To tour or not to tour – do independent artists need to go on tour?

That is the question… We needed to finish off the quote. Touring was once a huge part of being a musician. It was sort of a rite of passage. You practised for months on end to then take to the road and perform to crowds. However, tours come at a cost. Are they still needed to make money? Or, have we since found other ways to create funds?

Road trip The Muppets GIF

Going on tour is an experience all musicians should experience once. It’s something no other artist can quite describe. Playing somewhere different each night and waking up in a new city regularly. However, bands and musicians used to go on tour regularly. Every couple of years, if not every year, you’d see the same names appearing in your town. This is great for fans, but it always comes at a cost to the musicians themselves. Not only a financial one, but they miss out on things going on in their own lives. Tours can be mentally and physically draining too. So, it’s all about weighing up the pros and cons about whether it’s worthwhile for you. Maybe it’s something you want to do once you’ve had a bit more growth.

The world went digital

If the pandemic has taught us anything, it’s that we can survive online. Digital streaming took off more than ever because people needed a pass time. They weren’t able to go outside as often as they’d like, so music became an outlet. This was great news for independent artists because it meant their music had more of a chance of being heard. People also had the time to create more. They didn’t have the normal responsibilities of every day life, and therefore they could concentrate on their music. It meant more and more music was being released. While it meant more listeners, it also meant more competition. However, with the world becoming digital during these times, it meant artists could perfect their marketing.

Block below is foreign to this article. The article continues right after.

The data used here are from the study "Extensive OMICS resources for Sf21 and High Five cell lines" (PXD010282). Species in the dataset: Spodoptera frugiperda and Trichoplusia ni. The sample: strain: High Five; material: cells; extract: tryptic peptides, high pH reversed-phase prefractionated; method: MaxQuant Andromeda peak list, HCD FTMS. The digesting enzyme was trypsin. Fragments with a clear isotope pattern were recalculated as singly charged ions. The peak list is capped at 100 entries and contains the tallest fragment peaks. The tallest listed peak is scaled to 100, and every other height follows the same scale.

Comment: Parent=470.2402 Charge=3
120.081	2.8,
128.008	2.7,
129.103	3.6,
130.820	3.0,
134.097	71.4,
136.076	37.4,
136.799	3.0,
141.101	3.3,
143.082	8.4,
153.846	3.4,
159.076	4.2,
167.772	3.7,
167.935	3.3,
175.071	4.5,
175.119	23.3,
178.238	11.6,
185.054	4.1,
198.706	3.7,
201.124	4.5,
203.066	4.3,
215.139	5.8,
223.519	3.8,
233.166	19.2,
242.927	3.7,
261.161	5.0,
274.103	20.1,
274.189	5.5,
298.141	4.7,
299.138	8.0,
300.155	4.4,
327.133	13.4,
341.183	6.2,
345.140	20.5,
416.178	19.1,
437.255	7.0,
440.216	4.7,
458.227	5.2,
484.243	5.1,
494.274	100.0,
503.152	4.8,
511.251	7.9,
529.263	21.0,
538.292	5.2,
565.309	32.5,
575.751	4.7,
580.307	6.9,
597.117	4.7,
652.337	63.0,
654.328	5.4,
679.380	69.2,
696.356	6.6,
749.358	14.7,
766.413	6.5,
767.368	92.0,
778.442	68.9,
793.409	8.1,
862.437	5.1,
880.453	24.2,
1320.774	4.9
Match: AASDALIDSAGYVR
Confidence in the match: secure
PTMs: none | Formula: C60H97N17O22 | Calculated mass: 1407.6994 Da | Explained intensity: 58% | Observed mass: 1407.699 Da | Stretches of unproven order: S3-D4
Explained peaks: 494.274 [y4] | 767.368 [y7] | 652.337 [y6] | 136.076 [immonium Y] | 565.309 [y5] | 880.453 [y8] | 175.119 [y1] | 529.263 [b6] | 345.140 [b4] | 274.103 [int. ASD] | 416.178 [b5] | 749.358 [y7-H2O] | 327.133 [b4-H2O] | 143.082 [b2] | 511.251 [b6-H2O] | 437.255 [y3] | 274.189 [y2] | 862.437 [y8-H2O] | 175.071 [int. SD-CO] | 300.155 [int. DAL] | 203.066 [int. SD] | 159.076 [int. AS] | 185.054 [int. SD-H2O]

Artists got used to not being able to tour, so they had to find other ways to get their name out there. Many performed lives, this is something they can still do from the comfort of their own home. It doesn’t have to cost anything. Merchandise is also another huge way to make money, you can even advertise it through streaming stores now. Better yet, make yourself a shiny Smart Link containing a link to your merch. People can dance along to your tracks in their bedrooms. With all this being said, tours do have a different feeling. For artists and the fans. Seeing a band or musician you love live in person is a feeling that can’t be beaten. The artist gets a different buzz too. Having the room full of people singing along to your tracks and cheering your name is something you can’t compare to.

Do artists need to go on tour?

Unfortunately, it’s not a straight forward answer. The short version is, no. You don’t need to tour to be able to grow as an artist and make a living off your music. However, the bigger you grow, it may become expected of you. Your fans will want you to tour, whether you think it’s a good idea or not. The decision is ultimately yours. It seems sensible to only start touring once you’re earning enough to at least break even. Otherwise, you’re spending out on a tour you won’t earn anything from. That’s a lot of work and dedication for something that isn’t going to benefit your work financially.

You can’t tour without making money and then continue to do it. You’ll end up spending all your earnings on gigs. Of course, there are extras. You can sell your merchandise on tours and this is the best place for people to buy them. You’re far more likely to sell clothing with your name on while performing to your fans, than you are selling it online. This is because those who really support you will want to support in every way they can. They’ll also want to wear your T-shirt at your tour. So, there are ways to make back what you’ve spent. But, it still possibly isn’t a sensible idea until you’ve grown to a sustainable level. Don’t forget, you can always do local gigs until your name is out there, and then move forward with a tour of your own.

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